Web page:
UNITED STATES DISTRICT COURT SOUTHERN DISTRICT OF NEW YORK ──────────────────────────────────── ROBERT S. ABRAMS and ROBERT S. ABRAMS LIVING TRUST, 16-cv-4886 (JGK) Plaintiffs, OPINION AND ORDER - against – RSUI IDEMNITY COMPANY, Defendant. ──────────────────────────────────── JOHN G. KOELTL, District Judge: These are cross-motions for summary judgment in a dispute between the plaintiffs, Robert S. Abrams (“Abrams”) and Robert S. Abrams Living Trust (the “Trust”), and the defendant, RSUI Indemnity Company (“RSUI”). The dispute concerns whether, pursuant to a directors and officers liability insurance policy (the “D&O Policy”), RSUI is required to pay for the plaintiffs’ defense expenses incurred before Abrams notified the defendant that a lawsuit had been brought against him (the “pre-notice defense expenses”). The plaintiffs move for summary judgment under Rule 56 of the Federal Rules of Civil Procedure. RSUI cross-moves for summary judgment, seeking dismissal of the plaintiffs’ current Complaint. I. The following facts are undisputed, unless otherwise noted. Abrams is a citizen of New York; Abrams is the sole grantor and trustee of the Trust. (Second Am. Compl. ¶¶ 4-5; Docket No. 65 (letter to the Court).) During all relevant times, Abrams was an officer and director, as well as the managing member of CVH Holdings LLC (“CVH”). (Plaintiffs’ Rule 56.1 Statement of Material Facts (“Pls.’ 56.1 Stmt.”) ¶ 1; Defendant’s Rule 56.1 Statement of Material Facts (“Def.’s 56.1 Stmt.”) ¶ 3.) RSUI is a New Hampshire corporation with its principle place of business in Atlanta, Georgia. (Def.’s Answer to Second Am. Compl. ¶ 8.) This Court has jurisdiction pursuant to 28 U.S.C. § 1332 based on diversity of citizenship. In August 2014, CVH purchased insurance coverage from RSUI under a $3 million claims-made-and-reported D&O Policy, Policy No. HP653628, for the policy period of August 11, 2014 through August 11, 2015. (Pls.’ 56.1 Stmt. ¶¶ 4-5; Def.’s 56.1 Stmt. ¶ 1.) The plaintiffs are insured parties or third-party beneficiaries under the D&O Policy. (Pls.’ 56.1 Stmt. ¶ 4.) On January 29, 2015, CVH purchased an additional insurance policy from the defendant, which updated some of the terms of the D&O Policy and insured CVH through January 29, 2021 for claims 2 stemming from conduct occurring prior to January 29, 2015. (Pls.’ 56.1 Stmt. ¶ 7; Def.’s 56.1 Stmt. ¶ 2.) The D&O Policy provides that the defendant will pay for the insureds’ loss “if a Claim for a Wrongful Act is first made against any Insured Person during the Policy Period . . . and reported in accordance with SECTION V. – CONDITIONS, C. Notice of Claim or Circumstance of this policy . . . .” (D&O Policy § I(A) (available at Docket. No. 41-1) at 37 (emphasis in original).) The D&O Policy’s “Notice of Claim or Circumstance” provision provides that: If, during the Policy Period or Discovery Period (if applicable), any Claim is first made, it shall be a condition precedent to the Insurer’s obligation to pay, that the Insured give written notice of such Claim to the Insurer (via certified mail at the address shown on the Declarations Page), as soon as practicable after such Claim is first made, but in no event shall such notice be given later than thirty (30) days after either the expiration date or any earlier cancellation date of this policy. (D&O Policy § V(C)(1) (emphasis in original).) In addition, the D&O Policy’s “Duty to Defend” provision provides that: No Insured may incur any Defense Expenses, admit liability for or settle any Claim or negotiate any settlement without the Insurer’s prior written consent; such consent not to be unreasonably withheld. Any Defense Expenses incurred or settlements made without the prior written consent of the Insurer will not be covered under this policy. (D&O Policy § V(A) (emphasis in original).) 3 The D&O Policy defines “Defense Expenses” as: [R]easonable and necessary legal fees and expenses incurred, with the Insurer’s consent, by any Insured in defense of a Claim, including any appeal therefrom. (D&O Policy § III(C) (emphasis in original).) The D&O Policy also contains a “Governing Law Clause,” which states that the D&O Policy should be construed in accordance with the laws of the state in which the insured organization is incorporated. (D&O Policy § V(S).) Because CVH was incorporated under the laws of Delaware, the parties do not dispute that the D&O Policy is interpreted in accordance with Delaware law. (Def.’s Mem. of Law at 3; see also Pls.’ Mem. of Law at 8 n.4.) On March 13, 2015, Southern Advanced Materials (“SAM”), an investor in CVH, filed a suit against the plaintiffs in the Supreme Court of the State of New York, alleging that Abrams breached various contractual agreements, and that Abrams breached his fiduciary duty as manager of CVH (the “SAM Action”). (Pls.’ 56.1 Stmt. ¶¶ 14-17; Def.’s 56.1 Stmt. ¶¶ 6-7.) More than a year later, in April of 2016, the plaintiffs sent a letter of notice regarding the SAM Action to AON Risk Solutions (“AON”), who then forwarded the letter to RSUI. (Pls.’ 56.1 Stmt. ¶ 21; Defendant’s Counterstatement in Opposition to the Plaintiffs’ 56.1 Stmt. (“Def.’s Counterst.”) ¶ 21.) The plaintiffs demanded that the defendant reimburse the plaintiffs for defense expenses incurred prior to notice and provided 4 attorney invoices to RSUI totaling more than $3.5 million. (Def.’s 56.1 Stmt. ¶ 18, Plaintiffs’ Counterstatement in Opposition to the Defendant’s 56.1 Statement (“Pls.’ Counterst.”) ¶ 18.) The aggregate limit on the policy, including defense expenses, is $3 million. (See D&O Policy Item 3, § V(B)(1).) On May 17, 2015, RSUI denied all coverage, including for all defense expenses pertaining to the SAM Action, because notice to the defendant was late. (Pls.’ 56.1 Stmt. ¶ 22; Def.’s 56.1 Stmt. ¶ 11.) On June 23, 2016, the plaintiffs brought this action against RSUI alleging that the defendant breached the D&O Policy. (Pls.’ 56.1 Stmt. ¶ 25.) The parties have since resolved some of the issues pertaining to RSUI’s late notice defense. (Pls.’ 56.1 Stmt. ¶ 32; Def.’s 56.1 Stmt. ¶ 13.) On December 9, 2016, the plaintiffs filed a Second Amended Complaint, claiming that RSUI breached the D&O Policy by refusing to pay for the plaintiffs’ pre-notice defense expenses incurred during the SAM Action. (Pls.’ 56.1 Stmt. ¶¶ 35-36; Def.’s 56.1 Stmt. ¶ 18.) RSUI maintains that because Abrams did not notify RSUI of the SAM Action in accordance with the D&O Policy, the defendant is not obligated to pay for any defense expenses incurred by the plaintiffs prior to notification. Both parties now move for summary judgment on the claim. 5 II. The standard for granting summary judgment is well established. “The [C]ourt shall grant summary judgment if the movant shows that there is no genuine dispute as to any material fact and the movant is entitled to judgment as a matter of law.” Fed.R.Civ.P. 56(a); see also Celotex Corp. v. Catrett, 477 U.S. 317, 322-23 (1986); Darnell v. Pineiro, 849 F.3d 17, 22 (2d Cir. 2017). “[T]he trial court’s task at the summary judgment motion stage of the litigation is carefully limited to discerning whether there are genuine issues of material fact to be tried, not to deciding them. Its duty, in short, is confined at this point to issue-finding; it does not extend to issue-resolution.” Gallo v. Prudential Residential Servs., L.P., 22 F.3d 1219, 1224 (2d Cir. 1994). The moving party bears the initial burden of “informing the district court of the basis for its motion” and identifying the matter that “it believes demonstrate[s] the absence of a genuine issue of material fact.” Celotex, 477 U.S. at 323. The substantive law governing the case will identify those facts that are material and “[o]nly disputes over facts that might affect the outcome of the suit under the governing law will properly preclude the entry of summary judgment.” Anderson v. Liberty Lobby, Inc., 477 U.S. 242, 248 (1986). 6 In determining whether summary judgment is appropriate, a court must resolve all ambiguities and draw all reasonable inferences against the moving party. See Matsushita Elec. Indus. Co. v. Zenith Radio Corp., 475 U.S. 574, 587-88 (1986) (citing United States v. Diebold, Inc., 369 U.S. 654, 655 (1962)); see also Gallo, 22 F.3d at 1223. Summary judgment is improper if there is any evidence in the record from any source from which a reasonable inference could be drawn in favor of the nonmoving party. See Chambers v. TRM Copy Ctrs. Corp., 43 F.3d 29, 37 (2d Cir. 1994). If the moving party meets its burden, the nonmoving party must produce evidence in the record and “may not rely simply on conclusory statements or on contentions that the affidavits supporting the motion are not credible . . . .” Ying Jing Gan v. City of New York, 996 F.2d 522, 532 (2d Cir. 1993); see also Scotto v. Almenas, 143 F.3d 105, 114-15 (2d Cir. 1998) (collecting cases). If there are cross-motions for summary judgment, the Court must assess each of the motions and, drawing all reasonable inferences against the party whose motion is under consideration, determine whether either party is entitled to judgment as a matter of law. Law Debenture Trust Co. of New York v. Maverick Tube Corp., 595 F.3d 458, 468 (2d Cir. 2010); see also Two Farms, Inc. v. Greenwich Ins. Co., 993 F. Supp. 2d 353, 358 (S.D.N.Y. Jan. 7, 2014). 7 III. The plaintiffs contend that the defendant is liable for pre-notice defense expenses because the D&O Policy does not explicitly disclaim pre-notice defense expenses and that RSUI should be required to show prejudice before denying the plaintiffs’ claim for pre-notice defense expenses. Under Delaware law, “the interpretation of contractual language, including that of insurance policies is a question of law.” O’Brien v. Progressive N. Ins. Co., 785 A.2d 281, 286 (Del. 2001). An unambiguous contract is construed according to its terms. See Citadel Holding Corp. v. Roven, 603 A.2d 818, 822 (Del. 1992) (“It is an elementary canon of contract construction that the intent of the parties must be ascertained from the language of the contract. Only when there are ambiguities may a court look to collateral circumstances.” (internal citations omitted)); see also Picture Patents, LLC v. Aeropostale, Inc., 788 F. Supp. 2d 127, 137 (S.D.N.Y. Apr. 18, 2011). “Clear and unambiguous language in an insurance policy should be given its ordinary and usual meaning.” Rhone-Poulenc Basic Chemicals Co. v. Am. Motorists Ins. Co., 616 A.2d 1192, 1195 (Del. 1992). “Absent some ambiguity, Delaware courts will not destroy or twist policy language under the guise of construing it.” Id. When an insurance contract’s language is clear and unequivocal, a party will be bound by its plain meaning, because creating an 8 ambiguity where none exists could in effect create a new contract with rights, liabilities, and duties to which the parties had not assented. Id. at 1195-96. “Contracts are to be interpreted in a way that does not render any provisions illusory or meaningless.” O’Brien, 785 A.2d at 287 (citation and quotation marks omitted). 1 The plaintiffs argue that the D&O policy issued by the defendant does not have a no-voluntary-payments provision disclaiming coverage for payments voluntarily incurred, emphasizing that the terms “voluntary” or “voluntarily” do not appear in the policy. But the substance of the policy plainly requires the plaintiffs to notify the defendant before the plaintiffs can incur any reimbursable defense expenses. The substantive provisions of the policy preclude coverage for defense costs voluntary incurred prior to notice to the insurer. The D&O policy explicitly provides that “[n]o Insured may incur any Defense Expenses . . . without the Insurer’s prior written consent,” and that “[a]ny Defense Expenses incurred . . . without the prior written consent of the Insurer will not be covered under this policy.” (D&O Policy § V(A) (emphasis in original).) Moreover, the D&O Policy explicitly states that 1 Despite agreeing that Delaware law controls, both parties also include arguments under New York law. Under both Delaware and New York law, unambiguous contracts are interpreted in accordance with their plain meaning. See Wisdom Imp. Sales Co., L.L.C. v. Labatt Brewing Co. Ltd., 339 F.3d 101, 109 (2d Cir. 2003). 9 notice is a “condition precedent to the Insurer’s obligation to pay” and unambiguously defines defense expenses as “expenses incurred, with the Insurer’s consent.” (D&O Policy §§ V(C)(1) & III(C)(emphasis in original).) The clear import of these repeated and unambiguous references to consent prior to coverage is that any expenses incurred by the insureds prior to providing notice would be voluntarily paid by the insureds and thus properly disclaimed by the defendant. Accordingly, the argument that the policy does not contain a no-voluntary-payments provision is without merit. 2 Here, it is plain that the plaintiffs failed to comply with the unambiguous terms of the policy when they waited for over a year and incurred over $3.5 million in legal fees before notifying the defendant of the SAM Action. Nevertheless, the plaintiffs assert that Delaware law would likely require an insurer to show prejudice before it could prevent recovery of pre-notice defense expenses. The argument is without merit. 2 The plain terms of the policy make this case distinguishable from Consolidated Edison Co. of New York, Inc. v. Lexington Ins. Co., No. 14-CIV-6547 (CM)(JLC), 2015 WL 4611206, at *10 (S.D.N.Y. July 30, 2015). The policy at issue in Consolidated Edison did not appear to have a no-voluntary-payments provision; the court affirmatively stated that it reviewed the policy and could not locate a no-voluntarypayments provision and that the parties could not locate one either. See id. It should also be noted that the policy at issue in Consolidated Edison was examined pursuant to the laws of New York rather than Delaware. See id. 10 A Delaware court has previously interpreted a largely similar policy provision and concluded that an insurer “would not have been required to provide a defense to” the insured until the insured provided notice to the insurer. Home Ins. Co. v. American Ins. Group, No. CIV.A. 97C-04-024 (WLW), 2003 WL 22683008, at *45 (Del. Super. Ct. Oct. 30, 2003); compare id. at *4 (“No insured will, except at their own cost, voluntarily make a payment, assume any obligation, or incur any expense other than for first aid, without our consent”) with D&O Policy § V(A) (stating that “[n]o Insured may incur any Defense Expenses . . . without the Insurer’s prior written consent,” and that “[a]ny Defense Expenses incurred . . . without the prior written consent of the Insurer will not be covered under this policy” (emphasis omitted).) The Home Ins. Co. court’s conclusion is consistent with the “general rule” that “an insurer has no duty to defend until it receives notice of a claim and thus is not responsible for pre-tender defense costs. . . . Pre-tender defense recoverable under costs an consistently insurance clause have been prohibiting held not voluntary payments made without the consent of the insurer. If the insured makes no demand for a defense, there is no duty to defend and pretender defense costs are lawfully precluded by the no-voluntary payment provision.” 1 Barry R. Ostrager & Thomas R. Newman, Handbook on Insurance Coverage Disputes § 5.01[c], at 332-33 (18th ed. 2016) (citations and quotation marks omitted). 11 In concluding that the insurer was only obligated to pay for defense expenses after notice –- and therefore had no obligation to pay for pre-notice defense expenses -- the court in Home Ins. Co. did not examine whether the insurer was prejudiced by the delayed notice. See generally, 2003 WL 22683008 at *4-5. refraining any from inquiry into whether the insurer In was prejudiced, the court’s approach is consistent with the principle that “an insurer is not liable for the pre-tender costs of defense incurred by the insured irrespective of the existence of prejudice.” 14 Couch on Insurance § 200:34 (3d. ed.) (West 2017) (describing the effect of delayed notice and noting that “[u]nless the insurance contract provides otherwise, an insurer is only responsible for defense costs incurred after tender of the suit”). Moreover, provisions Delaware pursuant to courts the -- in interpreting principles of policy contractual interpretation of other jurisdictions -- have enforced without issue the plain terms of insurance policies requiring insurer consent prior to the payment of defense costs. See, e.g., In re Viking Pump, Inc., 148 A.3d 633, 675 (Del. 2016) (applying New York law and concluding that insurer was obligated to pay defense costs “provided the insurer consents” because policy provisions “contemplate the payment of defense costs contingent upon the consent of the [insurer]” (quotation marks omitted)); Mine Safety Appliances Co. v. AIU Ins. Co., No. N10C-07-241 (MMJ), 2014 WL 12 605490, at *4-5 (Del. Super. Ct. Jan. 21, 2014) (applying Pennsylvania law and determining that a policy was unambiguous to “only require [the insurer] to pay the defense costs to which it consents”); Liggett Grp. Inc. v. Affiliated FM Ins. Co., No. Civ.A 00C-01-207 (HDR), 2001 WL 1456818, at *4 (Del. Super. Ct. Sept. 12, 2001) (noting that “there is generally no duty to pay pretender defense costs” and that “under North Carolina law, an insurer is not obligated to pay for pre-tender defense costs where the policy language itself does not require the insurer to pay such costs and the insurer had no opportunity to control the expenses”). In sum, Delaware law would enforce the plain terms of the D&O Policy, and the plaintiffs’ argument that Delaware law would likely require the defendant to show prejudice before disclaiming prenotice defense expenses is without merit. The plaintiffs attempt to rely on Medical Depot, Inc., v. RSUI Indemnity Co., No. N15C-04-133 (EMD), 2016 WL 5539879, at *12-13 (Del. Super. Ct. Sept. 29, 2016), where the court concluded that an insurer must show prejudice from late notice before denying coverage altogether. 3 3 Id. at *13. Such a The plaintiffs also point to Sun-Times Media Grp., Inc. v. Royal & Sunalliance Ins. Co. of Canada, No. 06C-11-108 (RRC), 2007 WL 1811265, at *13 (Del. Super. Ct. June 20, 2007) and Allstate Ins. Co. v. Fie, No. 03C-02-185 (CLS), 2006 WL 1520088, at *4 (Del. Super. Ct. Mar. 9, 2006), but both cases dealt only with the issue of prejudice with respect to consent-to-settlement provisions, which are not at issue in this case. 13 requirement is understandable because allowing an insurer that was not prejudiced by untimely notice to avoid providing any coverage whatsoever would be a draconian result. However, it is not draconian to enforce a policy –- like the one at issue here -– that unambiguously states that an insured cannot incur defense costs without the consent of the insurer. This is especially so when, as here, the plaintiffs waited over a year and incurred over $3.5 million in legal fees prior to giving notice to the defendant as required under the policy. The plaintiffs claim that there is a “recent trend” in courts finding coverage for pre-notice defense expenses unless the insurer can establish prejudice, relying primarily on Episcopal Church in S.C. v. Church Ins. Co. of Vermont, 53 F. Supp. 3d 816, 830 (D.S.C. 2014) and CH Properties, Inc. v. First Am. Tit. Ins. CO., 43 F. Supp. 3d 83, 97-98 (D.P.R. 2014). But these cases are easily distinguishable. The court in Episcopal Church applied South Carolina law and made clear that the “[p]laintiff’s duty to provide notice of a suit is a covenant under the [p]olicy, not a condition precedent to [the insurer’s] duty to defend.” 53 F. Supp. 3d at 828; see also id. at 819 (describing the policy, which provided only that “[i]f a claim is made or suit is brought, the insured must: promptly send to [the insurer] copies of all legal papers, demands, and notices”). But the policy at issue in this case 14 states explicitly that “it shall be a condition precedent to the Insurer’s obligation to pay, that the Insured give written notice of such Claim to the Insurer.” D&O Policy § V(C)(1)(emphasis omitted). The clear distinction in the language of the policies makes it highly unlikely that a Delaware court applying Delaware law would adopt the reasoning of Episcopal Church in this case. The plaintiffs’ reliance on CH Properties is also misplaced. There, the court acknowledged that it was departing from the “majority view” in requiring an insurer to show prejudice before disclaiming pre-notice defense expenses. Supp. 3d at 95-96. 43 F. There is no indication in any Delaware case that Delaware would adopt the minority view and reject the plain and unambiguous language of the insurance policy in this case. In sum, this is a case where the “[c]lear and unambiguous language in an insurance policy should be given its ordinary and usual meaning.” 1195. Rhone-Poulenc Basic Chemicals Co., 616 A.2d at The policy repeatedly makes clear that any costs incurred without the consent of the defendant are not covered under the policy. And the plaintiffs have failed to establish that Delaware, as a matter of law, would stray from the wellestablished principle that pre-notice defense expenses are generally not covered, irrespective of prejudice. The defendant is therefore not liable for any defense costs incurred by the 15 plaintiffs prior to being notified of the SAM action and are entitled to judgment as a matter of law. CONCLUSION The Court has considered all of the arguments raised by the parties. To the extent not specifically addressed, the arguments are either moot or without merit. For the foregoing reasons, the plaintiffs’ motion for summary judgment is denied and the defendant’s motion for summary judgement is granted. The Clerk is directed to close all pending motions and to enter judgment dismissing this action. SO ORDERED. Dated: New York, New York August 10, 2017 _____________/s/_______________ John G. Koeltl United States District Judge 16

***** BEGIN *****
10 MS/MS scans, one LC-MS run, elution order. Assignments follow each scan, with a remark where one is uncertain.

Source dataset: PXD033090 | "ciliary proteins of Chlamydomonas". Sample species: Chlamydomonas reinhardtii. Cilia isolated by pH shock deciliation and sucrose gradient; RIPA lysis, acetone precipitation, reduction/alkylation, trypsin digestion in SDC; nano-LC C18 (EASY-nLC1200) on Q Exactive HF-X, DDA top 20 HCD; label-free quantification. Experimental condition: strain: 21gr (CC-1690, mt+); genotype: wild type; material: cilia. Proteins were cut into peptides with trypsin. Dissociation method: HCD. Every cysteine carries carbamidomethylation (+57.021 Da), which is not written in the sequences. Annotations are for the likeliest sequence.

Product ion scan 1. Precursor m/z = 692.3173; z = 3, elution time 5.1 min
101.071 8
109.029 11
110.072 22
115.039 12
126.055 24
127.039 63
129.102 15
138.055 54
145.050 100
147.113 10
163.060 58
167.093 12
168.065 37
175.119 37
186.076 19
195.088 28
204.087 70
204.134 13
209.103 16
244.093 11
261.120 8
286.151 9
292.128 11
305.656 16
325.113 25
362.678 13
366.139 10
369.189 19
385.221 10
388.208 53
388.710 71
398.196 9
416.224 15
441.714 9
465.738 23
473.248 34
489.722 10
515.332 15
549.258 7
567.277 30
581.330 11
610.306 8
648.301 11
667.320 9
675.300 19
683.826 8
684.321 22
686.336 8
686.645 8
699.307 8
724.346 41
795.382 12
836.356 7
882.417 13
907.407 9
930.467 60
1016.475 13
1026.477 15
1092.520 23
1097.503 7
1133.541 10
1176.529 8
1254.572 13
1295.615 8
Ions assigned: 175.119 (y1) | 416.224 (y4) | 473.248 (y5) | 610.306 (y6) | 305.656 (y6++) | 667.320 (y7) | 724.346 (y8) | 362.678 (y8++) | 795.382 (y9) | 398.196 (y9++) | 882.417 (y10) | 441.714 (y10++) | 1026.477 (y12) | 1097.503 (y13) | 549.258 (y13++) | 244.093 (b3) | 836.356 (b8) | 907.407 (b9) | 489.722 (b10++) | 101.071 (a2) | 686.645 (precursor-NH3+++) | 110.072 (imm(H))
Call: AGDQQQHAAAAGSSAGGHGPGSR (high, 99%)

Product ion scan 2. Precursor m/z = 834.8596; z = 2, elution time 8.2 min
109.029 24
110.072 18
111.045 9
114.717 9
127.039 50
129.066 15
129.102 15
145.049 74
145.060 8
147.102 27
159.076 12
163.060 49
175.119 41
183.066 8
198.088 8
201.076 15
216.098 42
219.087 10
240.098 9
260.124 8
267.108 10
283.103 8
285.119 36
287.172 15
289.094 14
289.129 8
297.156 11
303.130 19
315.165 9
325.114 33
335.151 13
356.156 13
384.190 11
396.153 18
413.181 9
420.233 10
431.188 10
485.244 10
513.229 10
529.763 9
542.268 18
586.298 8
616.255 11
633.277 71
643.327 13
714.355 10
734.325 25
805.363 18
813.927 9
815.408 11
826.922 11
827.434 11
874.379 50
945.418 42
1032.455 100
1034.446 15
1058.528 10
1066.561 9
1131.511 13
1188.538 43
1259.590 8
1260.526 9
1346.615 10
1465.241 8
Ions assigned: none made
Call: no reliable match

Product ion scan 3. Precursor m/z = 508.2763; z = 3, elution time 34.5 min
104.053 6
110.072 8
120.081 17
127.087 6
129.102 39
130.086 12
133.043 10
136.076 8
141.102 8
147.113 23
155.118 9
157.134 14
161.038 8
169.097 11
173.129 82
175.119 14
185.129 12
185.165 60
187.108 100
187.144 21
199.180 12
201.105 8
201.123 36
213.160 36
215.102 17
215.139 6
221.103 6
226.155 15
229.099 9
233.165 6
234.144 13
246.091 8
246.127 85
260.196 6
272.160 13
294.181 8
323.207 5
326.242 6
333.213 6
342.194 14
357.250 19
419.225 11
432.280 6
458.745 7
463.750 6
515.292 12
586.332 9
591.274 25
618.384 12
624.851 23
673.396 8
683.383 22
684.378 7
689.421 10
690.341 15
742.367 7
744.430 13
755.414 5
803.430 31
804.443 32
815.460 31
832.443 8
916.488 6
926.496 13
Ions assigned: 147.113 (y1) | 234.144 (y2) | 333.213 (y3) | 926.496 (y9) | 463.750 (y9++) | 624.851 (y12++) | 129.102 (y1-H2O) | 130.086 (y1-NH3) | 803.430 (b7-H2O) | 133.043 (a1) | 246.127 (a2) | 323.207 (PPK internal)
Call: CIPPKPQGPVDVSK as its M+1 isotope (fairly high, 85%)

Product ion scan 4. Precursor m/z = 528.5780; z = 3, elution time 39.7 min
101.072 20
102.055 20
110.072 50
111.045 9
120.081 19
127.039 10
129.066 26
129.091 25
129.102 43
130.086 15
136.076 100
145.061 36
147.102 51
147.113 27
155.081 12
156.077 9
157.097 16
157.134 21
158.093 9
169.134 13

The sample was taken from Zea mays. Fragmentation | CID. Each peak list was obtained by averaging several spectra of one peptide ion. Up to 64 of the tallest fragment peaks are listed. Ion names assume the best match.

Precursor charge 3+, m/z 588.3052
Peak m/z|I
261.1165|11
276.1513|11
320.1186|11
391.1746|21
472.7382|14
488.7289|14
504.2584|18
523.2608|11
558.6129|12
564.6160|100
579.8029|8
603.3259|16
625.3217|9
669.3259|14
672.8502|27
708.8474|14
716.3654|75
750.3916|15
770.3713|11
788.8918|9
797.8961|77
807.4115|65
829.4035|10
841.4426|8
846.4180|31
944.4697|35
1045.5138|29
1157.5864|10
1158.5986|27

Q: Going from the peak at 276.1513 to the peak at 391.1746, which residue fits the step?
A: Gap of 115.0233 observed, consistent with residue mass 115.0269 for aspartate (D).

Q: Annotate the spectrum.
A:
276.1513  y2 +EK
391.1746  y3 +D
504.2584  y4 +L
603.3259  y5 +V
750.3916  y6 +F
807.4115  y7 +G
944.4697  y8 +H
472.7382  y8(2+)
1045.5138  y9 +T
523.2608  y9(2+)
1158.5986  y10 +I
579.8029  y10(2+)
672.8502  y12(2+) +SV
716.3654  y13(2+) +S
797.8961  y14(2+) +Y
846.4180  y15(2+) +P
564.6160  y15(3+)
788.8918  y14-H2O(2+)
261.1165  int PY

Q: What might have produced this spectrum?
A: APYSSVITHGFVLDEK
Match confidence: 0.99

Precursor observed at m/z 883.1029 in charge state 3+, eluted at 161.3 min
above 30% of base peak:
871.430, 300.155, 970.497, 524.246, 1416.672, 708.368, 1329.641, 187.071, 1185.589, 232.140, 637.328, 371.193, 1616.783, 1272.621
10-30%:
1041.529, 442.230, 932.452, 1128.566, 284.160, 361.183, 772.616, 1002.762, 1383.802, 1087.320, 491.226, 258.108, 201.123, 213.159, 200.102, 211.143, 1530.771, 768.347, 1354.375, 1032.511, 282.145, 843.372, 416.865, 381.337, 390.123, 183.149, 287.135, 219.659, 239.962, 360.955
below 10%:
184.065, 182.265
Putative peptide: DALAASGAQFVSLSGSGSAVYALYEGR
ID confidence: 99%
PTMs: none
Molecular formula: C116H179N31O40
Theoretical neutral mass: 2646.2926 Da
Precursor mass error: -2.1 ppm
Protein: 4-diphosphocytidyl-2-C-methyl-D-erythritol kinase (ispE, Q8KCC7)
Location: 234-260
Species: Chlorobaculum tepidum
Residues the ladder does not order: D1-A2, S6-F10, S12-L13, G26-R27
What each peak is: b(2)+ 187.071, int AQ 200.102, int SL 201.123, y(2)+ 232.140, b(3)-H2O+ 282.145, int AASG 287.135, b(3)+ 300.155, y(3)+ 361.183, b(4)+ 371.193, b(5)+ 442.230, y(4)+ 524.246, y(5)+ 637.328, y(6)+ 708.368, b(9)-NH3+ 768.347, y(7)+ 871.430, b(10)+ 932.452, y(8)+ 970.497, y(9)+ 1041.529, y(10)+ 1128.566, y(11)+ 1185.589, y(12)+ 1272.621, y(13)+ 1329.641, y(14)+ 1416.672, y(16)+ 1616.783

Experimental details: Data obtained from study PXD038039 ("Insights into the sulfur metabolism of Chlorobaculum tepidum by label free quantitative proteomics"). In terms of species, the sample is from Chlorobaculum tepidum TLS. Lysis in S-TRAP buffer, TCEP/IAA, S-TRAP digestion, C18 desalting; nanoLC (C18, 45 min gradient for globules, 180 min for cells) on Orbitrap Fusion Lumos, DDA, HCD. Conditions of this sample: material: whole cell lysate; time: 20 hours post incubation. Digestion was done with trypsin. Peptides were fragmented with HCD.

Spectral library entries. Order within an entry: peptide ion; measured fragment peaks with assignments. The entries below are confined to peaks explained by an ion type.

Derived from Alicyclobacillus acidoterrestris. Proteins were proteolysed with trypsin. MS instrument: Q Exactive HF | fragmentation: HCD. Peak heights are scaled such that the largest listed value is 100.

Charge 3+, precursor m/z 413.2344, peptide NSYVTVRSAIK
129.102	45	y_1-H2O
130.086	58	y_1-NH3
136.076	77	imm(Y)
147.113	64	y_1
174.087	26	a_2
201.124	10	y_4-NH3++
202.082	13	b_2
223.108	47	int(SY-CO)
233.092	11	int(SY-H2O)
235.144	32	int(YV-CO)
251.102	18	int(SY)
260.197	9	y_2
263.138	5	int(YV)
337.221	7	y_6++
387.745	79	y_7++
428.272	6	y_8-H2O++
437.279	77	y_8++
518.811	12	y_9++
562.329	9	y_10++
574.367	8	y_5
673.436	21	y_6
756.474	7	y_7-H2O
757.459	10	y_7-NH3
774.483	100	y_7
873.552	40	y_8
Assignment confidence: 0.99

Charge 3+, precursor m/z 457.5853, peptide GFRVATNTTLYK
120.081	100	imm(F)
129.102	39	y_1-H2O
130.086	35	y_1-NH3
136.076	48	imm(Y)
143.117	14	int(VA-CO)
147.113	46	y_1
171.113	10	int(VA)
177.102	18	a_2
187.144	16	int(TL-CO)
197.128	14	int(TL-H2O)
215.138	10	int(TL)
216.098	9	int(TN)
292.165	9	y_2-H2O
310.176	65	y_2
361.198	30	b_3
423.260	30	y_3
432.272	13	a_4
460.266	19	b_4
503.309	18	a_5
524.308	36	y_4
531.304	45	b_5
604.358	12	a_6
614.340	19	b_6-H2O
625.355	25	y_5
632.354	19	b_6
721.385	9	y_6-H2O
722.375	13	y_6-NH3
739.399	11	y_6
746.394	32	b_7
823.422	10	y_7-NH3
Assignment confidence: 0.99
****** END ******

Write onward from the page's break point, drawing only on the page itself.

Disclaimer: Justia Dockets & Filings provides public litigation records from the federal appellate and district courts. These filings and docket sheets should not be considered findings of fact or liability, nor do they necessarily reflect the view of Justia.

Why Is My Information Online?